The shortage of health care providers is a serious problem that has plagued nursing homes and long-term care facilities in the United States for decades. Recent studies reveal that understaffing has a significant effect on the quality of care that elderly and disabled patients receive in these facilities and raises the risk of substandard care, neglect, and even abuse.
The Journal of the National Medical Association reports that approximately 90 percent of nursing homes and long-term care facilities throughout the nation suffer from staff shortages. If changes aren't made soon in the industry, the shortages are expected to become even greater.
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Reasons for Shortage of Care ProvidersThere are a number of reasons why there is such a shortage of qualified care providers for elderly and disabled patients in the U.S. Some of them include:
Increasing Demand for Elder CareThe elderly population in the U.S. is growing at a rapid rate and has worse health than previous generations. In 2015 there were approximately 47 million individuals who were are 65 or older. By the year 2030, it is estimated that one in five Americans will be at least 65 years of age. In addition, The United Health Care Foundation reports that the next generation of elderly individuals will likely be much sicker than the last, and will need more specialized care. According to the foundation, it is estimated that 55 percent more elderly individuals will suffer from diabetes and about 25 percent more will be obese. Both of these conditions often lead to serious complications that result in the need for elderly patients to transition into nursing homes.
Cost of Health Care LaborNearly 70 percent of nursing homes in the United States are owned by for-profit organizations whose main focus is to keep revenue high. With the cost of labor for these facilities being very high, even many non-profit homes cannot afford to pay for the number of certified nursing assistants and registered nurses they really need to provide adequate care for elderly and disabled residents.
Lack of Qualified Health Care ProvidersMany nursing homes are unable to find and retain health care providers who are qualified to provide care for elderly patients, especially in rural areas. The highly stressful work environment in these facilities often leads professionals to find work in hospitals, doctors' offices, and other facilities.
How Does Understaffing Raise the Risk of Abuse and Neglect?
The high workloads that result from understaffing in nursing homes and long-term care facilities make it very difficult for professionals to provide residents with the care they need. The frustration, exhaustion, and frenzy that result can lead to neglect, mistakes, abuse, and even death.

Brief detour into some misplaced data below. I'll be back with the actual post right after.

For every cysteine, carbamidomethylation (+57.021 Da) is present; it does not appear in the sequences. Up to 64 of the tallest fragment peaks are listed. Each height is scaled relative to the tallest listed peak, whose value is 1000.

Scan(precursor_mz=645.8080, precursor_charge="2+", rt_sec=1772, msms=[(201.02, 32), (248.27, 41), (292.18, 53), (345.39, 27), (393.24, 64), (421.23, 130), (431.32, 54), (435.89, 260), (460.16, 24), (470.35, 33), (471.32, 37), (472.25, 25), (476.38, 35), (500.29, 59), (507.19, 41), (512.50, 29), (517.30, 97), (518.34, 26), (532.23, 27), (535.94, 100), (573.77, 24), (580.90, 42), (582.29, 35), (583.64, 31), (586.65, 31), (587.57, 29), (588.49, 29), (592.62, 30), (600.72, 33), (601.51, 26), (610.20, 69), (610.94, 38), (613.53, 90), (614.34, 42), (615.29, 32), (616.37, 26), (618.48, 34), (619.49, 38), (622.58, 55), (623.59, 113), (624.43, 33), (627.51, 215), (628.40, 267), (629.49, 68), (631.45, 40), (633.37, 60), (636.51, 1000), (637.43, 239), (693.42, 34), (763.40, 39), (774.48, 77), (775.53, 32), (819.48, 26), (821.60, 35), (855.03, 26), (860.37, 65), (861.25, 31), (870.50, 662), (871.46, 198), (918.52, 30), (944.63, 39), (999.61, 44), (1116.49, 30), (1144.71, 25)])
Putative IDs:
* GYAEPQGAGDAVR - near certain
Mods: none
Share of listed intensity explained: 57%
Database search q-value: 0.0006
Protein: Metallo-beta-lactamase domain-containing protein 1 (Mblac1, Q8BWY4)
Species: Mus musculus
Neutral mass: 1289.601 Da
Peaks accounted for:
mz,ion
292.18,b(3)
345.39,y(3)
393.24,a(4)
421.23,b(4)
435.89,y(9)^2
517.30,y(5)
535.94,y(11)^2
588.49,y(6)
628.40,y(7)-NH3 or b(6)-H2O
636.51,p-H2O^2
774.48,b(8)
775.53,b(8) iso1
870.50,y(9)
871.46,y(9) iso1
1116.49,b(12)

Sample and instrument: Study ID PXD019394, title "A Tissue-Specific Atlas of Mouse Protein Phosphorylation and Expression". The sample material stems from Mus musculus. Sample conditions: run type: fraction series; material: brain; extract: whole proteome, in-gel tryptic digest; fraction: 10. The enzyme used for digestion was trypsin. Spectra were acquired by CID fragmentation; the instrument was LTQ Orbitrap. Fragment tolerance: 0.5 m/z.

In a recent survey, many certified nursing assistants in nursing homes reported caring for roughly 40 patients at once, and 47 percent of nurses said they had missed changes in a patient's condition due to staff shortages. These situations occur most commonly during the 3:00-11:00pm shift. When they do, patients are at a higher risk for missing meals and medications, acquiring bedsores and infections, becoming dehydrated, and falling. Patients who are immobile or those who suffer from dementia are at the highest risk for suffering from nursing home neglect.
Stress and Frustration
Labor shortages in nursing homes mean that many health care providers are forced to work long hours and often extra days in this high-stress environment. Staff members who are overworked are more likely to strike out at patients, often causing emotional or physical abuse. Additionally, overworked care providers are more likely to overmedicate patients who require the most individualized care. In some cases, patients are even given medication that has not been prescribed in order for nurses to sedate them.
There are two main reasons that mistakes occur in short-staffed facilities. First, nursing homes are often in a rush to put new health care providers who lack experience or proper training out on the floor to make up for the shortage of labor. These individuals may not readily recognize the signs of a deteriorating condition or be aware of the proper techniques required to provide individualized care for special-needs patients. As a result, patients can become injured or very sick.
Second, when nurses become overworked, they may pay less attention to detail or become less able to think and respond adequately. This can cause patients to receive the wrong type or amount of medication or treatment. It can also result in the nurse making an incorrect decision when an emergency or unexpected change in condition arises.
The labor shortage in nursing homes can certainly help explain part of the reason that abuse and neglect occur so often, and major changes need to be made in the industry. However, those who abuse or neglect nursing home residents should still be held accountable. A nursing home abuse attorney can help with decisions on how to proceed.